Protests have been taking place continuously across the Islamic Republic of Iran for more than 80 days. The latest reports from independent news sources and the principal opposition group, the People’s Mojahedin Organization of Iran (MEK), indicate that demonstrations have spread to at least 277 localities in all 31 Iranian provinces, with major cities like Tehran seeing simultaneous participation across districts and communities.
The MEK also reports that nearly 700 protesters have been killed since the uprising began in mid-September following the death of Mahsa Amini at the hands of the so-called “morality police.” Nevertheless, the violent repression seems not to have impeded the people’s calls for change, much less prevent protestors from expanding their message beyond the initial focus on forced veiling and related women’s rights issues.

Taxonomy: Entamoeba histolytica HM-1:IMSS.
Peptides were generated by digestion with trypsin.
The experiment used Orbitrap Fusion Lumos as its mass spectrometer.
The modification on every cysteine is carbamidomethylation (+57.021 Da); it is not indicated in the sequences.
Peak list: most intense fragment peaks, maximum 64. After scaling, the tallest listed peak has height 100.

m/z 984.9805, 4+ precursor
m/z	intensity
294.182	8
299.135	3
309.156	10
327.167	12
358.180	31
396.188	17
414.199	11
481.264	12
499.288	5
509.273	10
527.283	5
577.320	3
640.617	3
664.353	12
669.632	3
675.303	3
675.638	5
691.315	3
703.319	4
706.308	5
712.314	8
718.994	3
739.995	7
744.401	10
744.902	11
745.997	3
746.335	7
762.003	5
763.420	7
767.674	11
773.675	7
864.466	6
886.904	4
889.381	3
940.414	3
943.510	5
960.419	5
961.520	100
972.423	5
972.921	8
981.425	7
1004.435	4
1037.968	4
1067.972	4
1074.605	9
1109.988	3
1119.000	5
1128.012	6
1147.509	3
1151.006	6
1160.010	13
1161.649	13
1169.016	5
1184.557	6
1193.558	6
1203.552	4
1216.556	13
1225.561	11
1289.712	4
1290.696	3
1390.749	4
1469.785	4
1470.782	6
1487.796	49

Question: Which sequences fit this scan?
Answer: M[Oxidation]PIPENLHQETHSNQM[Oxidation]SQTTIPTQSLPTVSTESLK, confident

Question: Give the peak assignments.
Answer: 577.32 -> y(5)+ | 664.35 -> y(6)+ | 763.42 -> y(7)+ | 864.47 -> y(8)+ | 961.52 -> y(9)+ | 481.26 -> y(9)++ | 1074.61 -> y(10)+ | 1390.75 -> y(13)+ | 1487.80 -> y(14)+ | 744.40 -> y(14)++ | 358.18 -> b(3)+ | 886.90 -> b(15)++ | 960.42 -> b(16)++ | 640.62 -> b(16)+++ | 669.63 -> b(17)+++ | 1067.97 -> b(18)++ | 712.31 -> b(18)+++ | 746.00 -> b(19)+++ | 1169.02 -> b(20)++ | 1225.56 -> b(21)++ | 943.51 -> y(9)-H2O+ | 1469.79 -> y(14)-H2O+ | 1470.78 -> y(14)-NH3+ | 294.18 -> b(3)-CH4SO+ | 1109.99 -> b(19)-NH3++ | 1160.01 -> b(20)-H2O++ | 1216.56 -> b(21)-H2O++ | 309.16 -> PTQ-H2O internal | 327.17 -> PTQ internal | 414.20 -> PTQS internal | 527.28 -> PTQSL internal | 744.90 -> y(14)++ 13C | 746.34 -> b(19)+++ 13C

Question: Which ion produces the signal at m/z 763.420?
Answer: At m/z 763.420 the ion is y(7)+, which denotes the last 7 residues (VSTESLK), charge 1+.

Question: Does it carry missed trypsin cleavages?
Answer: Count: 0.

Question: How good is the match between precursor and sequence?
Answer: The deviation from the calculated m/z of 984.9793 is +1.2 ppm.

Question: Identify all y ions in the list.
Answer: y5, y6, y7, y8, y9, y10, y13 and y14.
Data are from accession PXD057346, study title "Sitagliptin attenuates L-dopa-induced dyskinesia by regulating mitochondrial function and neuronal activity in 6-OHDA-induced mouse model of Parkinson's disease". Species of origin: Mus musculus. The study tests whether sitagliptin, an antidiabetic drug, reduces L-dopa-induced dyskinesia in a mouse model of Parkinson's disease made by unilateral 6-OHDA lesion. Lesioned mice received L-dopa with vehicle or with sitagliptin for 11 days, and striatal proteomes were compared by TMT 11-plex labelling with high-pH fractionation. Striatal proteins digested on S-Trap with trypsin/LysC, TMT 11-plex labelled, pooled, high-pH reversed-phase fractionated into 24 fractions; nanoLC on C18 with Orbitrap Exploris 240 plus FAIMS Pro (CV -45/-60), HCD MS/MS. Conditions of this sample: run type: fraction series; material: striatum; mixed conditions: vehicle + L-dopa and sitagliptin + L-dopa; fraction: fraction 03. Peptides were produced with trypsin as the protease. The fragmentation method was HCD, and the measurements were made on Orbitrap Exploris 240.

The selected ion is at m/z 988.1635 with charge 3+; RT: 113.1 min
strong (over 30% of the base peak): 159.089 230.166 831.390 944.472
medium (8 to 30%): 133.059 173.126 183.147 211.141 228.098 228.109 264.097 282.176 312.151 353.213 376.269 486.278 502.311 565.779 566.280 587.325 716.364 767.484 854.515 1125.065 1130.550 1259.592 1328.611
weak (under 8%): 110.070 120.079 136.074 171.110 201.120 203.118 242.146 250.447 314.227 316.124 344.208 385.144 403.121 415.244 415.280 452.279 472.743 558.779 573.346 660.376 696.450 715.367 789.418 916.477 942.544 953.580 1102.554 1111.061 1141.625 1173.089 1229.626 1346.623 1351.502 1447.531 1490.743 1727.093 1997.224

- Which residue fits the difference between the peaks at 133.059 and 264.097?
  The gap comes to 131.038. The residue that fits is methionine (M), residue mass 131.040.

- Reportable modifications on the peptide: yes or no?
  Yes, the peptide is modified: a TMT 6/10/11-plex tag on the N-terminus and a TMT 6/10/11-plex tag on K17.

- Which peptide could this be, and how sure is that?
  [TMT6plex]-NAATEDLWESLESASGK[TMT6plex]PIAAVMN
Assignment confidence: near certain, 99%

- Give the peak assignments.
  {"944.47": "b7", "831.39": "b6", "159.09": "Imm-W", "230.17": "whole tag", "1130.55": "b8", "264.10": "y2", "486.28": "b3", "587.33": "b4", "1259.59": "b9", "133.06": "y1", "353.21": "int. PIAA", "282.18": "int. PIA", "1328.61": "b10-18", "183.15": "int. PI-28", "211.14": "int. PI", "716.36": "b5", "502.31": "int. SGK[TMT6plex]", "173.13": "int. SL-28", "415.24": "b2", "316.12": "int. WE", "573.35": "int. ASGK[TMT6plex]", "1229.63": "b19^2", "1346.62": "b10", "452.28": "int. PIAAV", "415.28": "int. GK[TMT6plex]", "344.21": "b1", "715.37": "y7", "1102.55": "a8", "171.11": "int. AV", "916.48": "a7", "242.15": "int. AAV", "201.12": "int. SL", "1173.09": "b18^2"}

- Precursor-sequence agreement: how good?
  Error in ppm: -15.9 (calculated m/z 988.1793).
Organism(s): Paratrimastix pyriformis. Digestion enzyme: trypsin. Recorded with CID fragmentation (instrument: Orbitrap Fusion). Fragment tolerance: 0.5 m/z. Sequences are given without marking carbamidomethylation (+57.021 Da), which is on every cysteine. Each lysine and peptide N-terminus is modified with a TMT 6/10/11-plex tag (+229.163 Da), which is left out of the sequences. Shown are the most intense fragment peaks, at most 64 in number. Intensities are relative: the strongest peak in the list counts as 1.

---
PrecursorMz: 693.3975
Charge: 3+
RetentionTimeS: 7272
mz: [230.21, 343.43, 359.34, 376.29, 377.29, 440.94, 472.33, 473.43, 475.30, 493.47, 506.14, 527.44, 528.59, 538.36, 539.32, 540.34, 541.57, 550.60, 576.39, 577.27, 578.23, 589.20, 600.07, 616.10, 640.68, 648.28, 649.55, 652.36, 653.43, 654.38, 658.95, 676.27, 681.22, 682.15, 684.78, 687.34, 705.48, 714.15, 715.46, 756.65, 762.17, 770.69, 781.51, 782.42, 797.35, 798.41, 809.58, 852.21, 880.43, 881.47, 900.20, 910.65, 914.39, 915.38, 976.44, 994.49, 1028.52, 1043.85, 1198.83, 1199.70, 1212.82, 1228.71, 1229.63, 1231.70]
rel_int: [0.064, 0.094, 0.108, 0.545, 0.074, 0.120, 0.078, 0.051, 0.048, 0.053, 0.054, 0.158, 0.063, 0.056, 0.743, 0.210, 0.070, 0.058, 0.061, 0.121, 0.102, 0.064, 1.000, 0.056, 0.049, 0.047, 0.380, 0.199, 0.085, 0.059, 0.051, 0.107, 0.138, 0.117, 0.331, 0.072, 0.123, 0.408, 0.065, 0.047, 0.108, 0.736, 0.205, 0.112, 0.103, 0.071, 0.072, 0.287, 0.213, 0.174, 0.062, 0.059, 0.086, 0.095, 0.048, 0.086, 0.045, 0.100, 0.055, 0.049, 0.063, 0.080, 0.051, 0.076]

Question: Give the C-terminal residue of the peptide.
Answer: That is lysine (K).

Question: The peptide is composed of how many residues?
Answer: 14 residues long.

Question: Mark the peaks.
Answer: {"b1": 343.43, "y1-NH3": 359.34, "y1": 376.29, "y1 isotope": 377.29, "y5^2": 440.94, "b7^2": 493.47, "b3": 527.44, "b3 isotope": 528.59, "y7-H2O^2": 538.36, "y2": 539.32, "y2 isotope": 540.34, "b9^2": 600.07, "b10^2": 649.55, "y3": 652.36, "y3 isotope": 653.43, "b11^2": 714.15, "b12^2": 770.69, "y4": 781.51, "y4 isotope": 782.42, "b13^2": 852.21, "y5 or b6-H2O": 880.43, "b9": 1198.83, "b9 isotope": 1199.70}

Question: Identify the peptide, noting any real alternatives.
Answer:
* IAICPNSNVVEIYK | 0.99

The nationwide uprising is now an unmistakable call for total regime change. Its ambition is reflected in slogans like “death to the dictator” and “death to the oppressor, be it the Shah or the leader” – the latter phrase underscoring the citizenry’s categorical rejection of all forms of dictatorship, and its unwillingness to return to the more secular tyranny of the Shah.